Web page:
Does Kirk Lacob believe the Warriors can compete for a championship in 2020-21?

Golden State's executive vice president of basketball operations could not have been more clear when he spoke with Kerith Burke and Grant Liffmann on the "Runnin' Plays" podcast.

"Hell yes. Emphatically yes," he said. "We've got an awesome core that has done this before. It's our job to surround them with enough pieces to not just compete, but really contend. Our job is a lot easier than most of the other front offices around the league (because) we don't have to find Steph (Curry), Klay (Thompson) and Draymond (Green) -- we've got them.

"I 100 percent think we can contend for a championship next year. If we don't, that's on us, and we gotta figure out what we're doing wrong. We 100 percent can -- we will. We've got a lot of ammo now. We didn't have ammo before.

"We were always either picking late or didn't have a pick. We had maybe one (of the taxpayer midlevel exception or a trade exception). That was it. Our team as was had to be good enough, and luckily it was good enough three out of five times.

"Now we've got (ways) to add to this. We just gotta get these next few pieces right, plain and simple. We gotta do it."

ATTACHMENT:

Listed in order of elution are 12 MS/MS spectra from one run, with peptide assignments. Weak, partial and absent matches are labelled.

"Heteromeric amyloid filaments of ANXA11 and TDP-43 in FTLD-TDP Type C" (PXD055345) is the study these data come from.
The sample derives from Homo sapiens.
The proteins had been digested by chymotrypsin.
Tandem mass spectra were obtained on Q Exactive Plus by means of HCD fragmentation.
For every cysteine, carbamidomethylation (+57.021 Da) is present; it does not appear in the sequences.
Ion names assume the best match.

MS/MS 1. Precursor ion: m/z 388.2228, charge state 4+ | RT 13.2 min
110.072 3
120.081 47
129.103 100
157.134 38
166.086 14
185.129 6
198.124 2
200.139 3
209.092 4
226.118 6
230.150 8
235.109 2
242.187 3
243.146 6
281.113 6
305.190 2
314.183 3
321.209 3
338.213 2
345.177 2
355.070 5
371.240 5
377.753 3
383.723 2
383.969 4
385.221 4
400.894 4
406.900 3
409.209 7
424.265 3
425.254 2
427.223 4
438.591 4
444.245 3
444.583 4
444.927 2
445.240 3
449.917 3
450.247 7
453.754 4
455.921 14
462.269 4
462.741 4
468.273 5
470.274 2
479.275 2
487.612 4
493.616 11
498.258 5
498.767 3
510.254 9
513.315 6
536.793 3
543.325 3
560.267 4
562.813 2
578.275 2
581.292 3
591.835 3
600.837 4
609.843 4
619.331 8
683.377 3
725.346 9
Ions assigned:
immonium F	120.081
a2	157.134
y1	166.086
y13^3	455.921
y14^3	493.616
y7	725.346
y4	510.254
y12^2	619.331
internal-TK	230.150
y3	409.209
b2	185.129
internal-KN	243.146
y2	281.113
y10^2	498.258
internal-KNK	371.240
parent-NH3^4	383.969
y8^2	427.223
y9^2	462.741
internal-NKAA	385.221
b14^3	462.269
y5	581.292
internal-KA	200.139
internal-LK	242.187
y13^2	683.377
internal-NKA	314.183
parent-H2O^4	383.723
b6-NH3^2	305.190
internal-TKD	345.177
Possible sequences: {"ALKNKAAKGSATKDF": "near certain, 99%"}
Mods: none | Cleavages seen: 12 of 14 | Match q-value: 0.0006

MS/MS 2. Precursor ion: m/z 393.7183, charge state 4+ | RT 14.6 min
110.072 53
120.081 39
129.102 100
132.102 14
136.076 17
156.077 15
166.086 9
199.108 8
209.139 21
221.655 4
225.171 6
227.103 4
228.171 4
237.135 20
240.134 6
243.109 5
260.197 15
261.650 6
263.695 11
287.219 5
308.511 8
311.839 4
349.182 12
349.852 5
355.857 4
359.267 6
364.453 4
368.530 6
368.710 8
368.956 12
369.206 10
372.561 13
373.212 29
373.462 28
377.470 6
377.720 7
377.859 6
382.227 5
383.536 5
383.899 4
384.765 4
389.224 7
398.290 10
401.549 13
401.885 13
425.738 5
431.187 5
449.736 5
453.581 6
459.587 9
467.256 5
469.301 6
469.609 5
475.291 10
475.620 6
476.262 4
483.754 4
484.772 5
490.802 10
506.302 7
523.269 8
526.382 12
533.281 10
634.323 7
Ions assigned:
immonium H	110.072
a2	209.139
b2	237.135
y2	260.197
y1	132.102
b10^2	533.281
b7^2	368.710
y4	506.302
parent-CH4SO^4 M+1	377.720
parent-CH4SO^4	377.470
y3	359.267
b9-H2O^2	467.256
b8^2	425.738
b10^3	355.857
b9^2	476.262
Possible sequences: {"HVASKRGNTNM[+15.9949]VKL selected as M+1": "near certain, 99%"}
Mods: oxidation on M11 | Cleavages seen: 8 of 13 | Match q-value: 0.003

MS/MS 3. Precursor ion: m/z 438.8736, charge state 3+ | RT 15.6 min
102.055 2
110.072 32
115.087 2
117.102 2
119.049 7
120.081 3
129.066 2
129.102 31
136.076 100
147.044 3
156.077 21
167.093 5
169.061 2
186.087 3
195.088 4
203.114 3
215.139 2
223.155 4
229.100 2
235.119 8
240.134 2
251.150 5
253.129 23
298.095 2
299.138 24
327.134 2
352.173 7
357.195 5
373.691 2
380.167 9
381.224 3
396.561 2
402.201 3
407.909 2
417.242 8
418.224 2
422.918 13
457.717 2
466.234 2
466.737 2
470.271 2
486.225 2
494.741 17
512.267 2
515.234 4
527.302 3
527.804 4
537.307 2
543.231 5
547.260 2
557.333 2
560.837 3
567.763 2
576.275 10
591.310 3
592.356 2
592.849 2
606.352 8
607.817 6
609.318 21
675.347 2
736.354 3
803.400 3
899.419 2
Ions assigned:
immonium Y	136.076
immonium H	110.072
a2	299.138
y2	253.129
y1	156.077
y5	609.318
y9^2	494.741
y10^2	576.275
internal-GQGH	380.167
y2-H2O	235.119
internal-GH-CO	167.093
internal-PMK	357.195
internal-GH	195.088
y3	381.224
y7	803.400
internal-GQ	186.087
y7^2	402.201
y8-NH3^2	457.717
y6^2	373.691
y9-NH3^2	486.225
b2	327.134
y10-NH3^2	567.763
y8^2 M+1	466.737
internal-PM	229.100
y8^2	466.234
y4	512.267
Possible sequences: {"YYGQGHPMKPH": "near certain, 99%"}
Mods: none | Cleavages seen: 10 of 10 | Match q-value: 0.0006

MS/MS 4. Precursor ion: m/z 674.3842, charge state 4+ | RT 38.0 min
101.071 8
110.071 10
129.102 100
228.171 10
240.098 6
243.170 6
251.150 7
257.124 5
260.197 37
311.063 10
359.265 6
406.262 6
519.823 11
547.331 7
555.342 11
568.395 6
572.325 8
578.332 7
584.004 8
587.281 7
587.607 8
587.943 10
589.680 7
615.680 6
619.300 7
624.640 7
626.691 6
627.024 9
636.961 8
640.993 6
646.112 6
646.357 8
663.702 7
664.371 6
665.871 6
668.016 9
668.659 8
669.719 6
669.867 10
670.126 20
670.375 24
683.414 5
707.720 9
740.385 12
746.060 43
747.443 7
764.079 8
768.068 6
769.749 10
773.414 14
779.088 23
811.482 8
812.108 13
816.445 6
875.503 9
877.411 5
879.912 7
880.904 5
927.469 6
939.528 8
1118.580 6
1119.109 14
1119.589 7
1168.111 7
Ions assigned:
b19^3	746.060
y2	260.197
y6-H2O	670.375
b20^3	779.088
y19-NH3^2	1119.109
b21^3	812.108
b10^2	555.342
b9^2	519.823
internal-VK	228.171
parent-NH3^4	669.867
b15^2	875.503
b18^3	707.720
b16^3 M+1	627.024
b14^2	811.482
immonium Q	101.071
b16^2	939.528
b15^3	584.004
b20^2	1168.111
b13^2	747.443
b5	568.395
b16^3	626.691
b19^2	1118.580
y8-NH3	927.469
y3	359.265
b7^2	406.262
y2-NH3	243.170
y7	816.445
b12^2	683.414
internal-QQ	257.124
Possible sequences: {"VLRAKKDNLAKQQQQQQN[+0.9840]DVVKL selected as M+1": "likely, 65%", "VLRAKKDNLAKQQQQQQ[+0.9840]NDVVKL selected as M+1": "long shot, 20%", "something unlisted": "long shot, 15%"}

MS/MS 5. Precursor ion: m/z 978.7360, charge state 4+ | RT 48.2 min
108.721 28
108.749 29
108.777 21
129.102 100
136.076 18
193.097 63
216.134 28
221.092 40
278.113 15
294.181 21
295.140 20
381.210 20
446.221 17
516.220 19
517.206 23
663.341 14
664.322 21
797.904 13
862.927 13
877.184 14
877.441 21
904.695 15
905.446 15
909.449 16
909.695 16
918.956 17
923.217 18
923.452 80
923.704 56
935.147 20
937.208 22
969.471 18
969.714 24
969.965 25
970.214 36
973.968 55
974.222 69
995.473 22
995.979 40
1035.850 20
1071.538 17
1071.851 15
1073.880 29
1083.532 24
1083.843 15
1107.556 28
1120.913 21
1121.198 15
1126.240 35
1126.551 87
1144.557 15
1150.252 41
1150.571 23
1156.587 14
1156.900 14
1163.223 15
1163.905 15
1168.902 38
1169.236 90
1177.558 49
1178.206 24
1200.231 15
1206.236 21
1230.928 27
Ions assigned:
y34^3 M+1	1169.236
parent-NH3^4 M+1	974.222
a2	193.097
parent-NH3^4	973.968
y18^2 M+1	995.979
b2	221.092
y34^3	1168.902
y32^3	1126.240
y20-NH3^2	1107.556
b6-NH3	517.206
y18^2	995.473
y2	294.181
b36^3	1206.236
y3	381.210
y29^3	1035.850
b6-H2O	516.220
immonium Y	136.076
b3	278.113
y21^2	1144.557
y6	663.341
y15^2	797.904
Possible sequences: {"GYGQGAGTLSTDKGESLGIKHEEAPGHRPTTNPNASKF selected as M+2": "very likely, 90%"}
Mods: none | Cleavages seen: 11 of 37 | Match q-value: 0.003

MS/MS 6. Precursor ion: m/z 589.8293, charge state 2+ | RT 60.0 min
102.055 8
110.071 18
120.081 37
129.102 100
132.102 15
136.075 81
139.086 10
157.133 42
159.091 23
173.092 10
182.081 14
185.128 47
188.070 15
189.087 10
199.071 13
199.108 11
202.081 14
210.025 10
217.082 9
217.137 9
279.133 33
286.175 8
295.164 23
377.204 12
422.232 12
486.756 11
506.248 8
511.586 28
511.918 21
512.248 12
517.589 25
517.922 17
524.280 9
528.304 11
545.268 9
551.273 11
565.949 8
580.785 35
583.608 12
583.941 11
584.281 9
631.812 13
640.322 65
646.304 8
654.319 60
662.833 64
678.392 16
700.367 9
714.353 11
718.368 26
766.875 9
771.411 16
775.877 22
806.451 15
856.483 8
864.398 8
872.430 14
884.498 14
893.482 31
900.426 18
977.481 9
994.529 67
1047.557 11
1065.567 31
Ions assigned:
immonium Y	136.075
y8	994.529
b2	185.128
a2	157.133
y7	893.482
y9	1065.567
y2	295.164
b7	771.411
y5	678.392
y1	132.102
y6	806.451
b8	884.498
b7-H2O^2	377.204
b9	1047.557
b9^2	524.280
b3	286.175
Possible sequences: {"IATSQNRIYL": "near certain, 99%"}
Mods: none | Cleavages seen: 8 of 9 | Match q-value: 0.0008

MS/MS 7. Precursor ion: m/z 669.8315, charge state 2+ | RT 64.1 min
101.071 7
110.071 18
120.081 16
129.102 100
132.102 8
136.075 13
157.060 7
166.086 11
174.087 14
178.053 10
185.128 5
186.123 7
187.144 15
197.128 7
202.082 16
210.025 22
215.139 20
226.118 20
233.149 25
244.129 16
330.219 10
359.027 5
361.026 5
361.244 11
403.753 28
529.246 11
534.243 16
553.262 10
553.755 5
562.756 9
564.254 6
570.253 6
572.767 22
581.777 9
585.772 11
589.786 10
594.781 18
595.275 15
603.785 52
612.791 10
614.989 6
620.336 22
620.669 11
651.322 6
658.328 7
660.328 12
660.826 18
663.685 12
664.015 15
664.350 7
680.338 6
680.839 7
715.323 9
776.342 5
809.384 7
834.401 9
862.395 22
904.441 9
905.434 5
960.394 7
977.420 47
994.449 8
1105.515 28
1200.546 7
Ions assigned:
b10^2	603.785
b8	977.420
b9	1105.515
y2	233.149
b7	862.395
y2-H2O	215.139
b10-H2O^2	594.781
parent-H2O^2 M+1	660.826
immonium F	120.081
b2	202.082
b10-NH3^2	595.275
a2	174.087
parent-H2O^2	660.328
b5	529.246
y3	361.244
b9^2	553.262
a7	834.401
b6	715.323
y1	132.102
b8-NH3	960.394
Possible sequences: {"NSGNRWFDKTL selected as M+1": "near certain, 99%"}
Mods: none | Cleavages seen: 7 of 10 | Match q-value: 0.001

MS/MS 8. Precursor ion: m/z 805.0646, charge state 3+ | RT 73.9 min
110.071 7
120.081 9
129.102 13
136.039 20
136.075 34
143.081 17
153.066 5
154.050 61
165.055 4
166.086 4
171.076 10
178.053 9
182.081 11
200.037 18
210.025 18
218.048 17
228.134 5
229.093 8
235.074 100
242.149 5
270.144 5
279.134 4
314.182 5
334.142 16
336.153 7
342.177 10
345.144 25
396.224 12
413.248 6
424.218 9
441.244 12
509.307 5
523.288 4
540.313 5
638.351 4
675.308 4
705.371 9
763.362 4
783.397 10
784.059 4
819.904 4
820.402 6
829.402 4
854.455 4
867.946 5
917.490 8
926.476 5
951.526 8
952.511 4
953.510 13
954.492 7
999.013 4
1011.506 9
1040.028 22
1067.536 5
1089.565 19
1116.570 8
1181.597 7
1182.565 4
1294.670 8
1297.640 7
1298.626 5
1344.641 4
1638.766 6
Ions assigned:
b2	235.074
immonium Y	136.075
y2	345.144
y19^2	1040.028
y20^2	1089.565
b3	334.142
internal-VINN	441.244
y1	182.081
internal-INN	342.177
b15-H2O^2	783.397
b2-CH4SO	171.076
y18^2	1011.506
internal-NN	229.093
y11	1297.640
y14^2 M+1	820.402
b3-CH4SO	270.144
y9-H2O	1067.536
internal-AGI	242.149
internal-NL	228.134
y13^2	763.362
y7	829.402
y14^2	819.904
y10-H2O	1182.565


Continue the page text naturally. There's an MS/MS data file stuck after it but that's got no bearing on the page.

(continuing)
To quote the legendary Ace Ventura: "Allllllllrighty then."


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The Warriors do have "a lot of ammo" to improve the roster this offseason. When it comes to draft assets, they are guaranteed to end up with a top-five pick in October (14 percent chance of No. 1 overall), and have the very valuable 2021 top-three protected selection they acquired from the Minnesota Timberwolves in February (plus the T-Wolves' 2021 second rounder, which could be in the early 30s).

They possess a $17.2 million traded player exception, which enables them to acquire a veteran scheduled to make up to that salary amount in 2020-21, or they can strike a couple of deals to net multiple players. For example, they can add someone who makes $9.2 million and someone else who makes $8 million.

Additionally, a legitimate piece could enter the fold via the $6 million-ish taxpayer mid-level exception. Also, there should be several solid options at the veteran minimum. Plain and simple, they have a lot of flexibility and different paths to choose from.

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Having said all of this, it's unclear how much money the franchise will be willing to spend because of the financial consequences of the coronavirus pandemic. Ownership reportedly is exploring loan options to deal with the pending shortfalls in revenue, and that could make a huge difference.

Ultimately, we will have a much better idea of the Warriors' 2021 title chances in mid-to-late October. Yours truly cannot wait to see how the dust settles.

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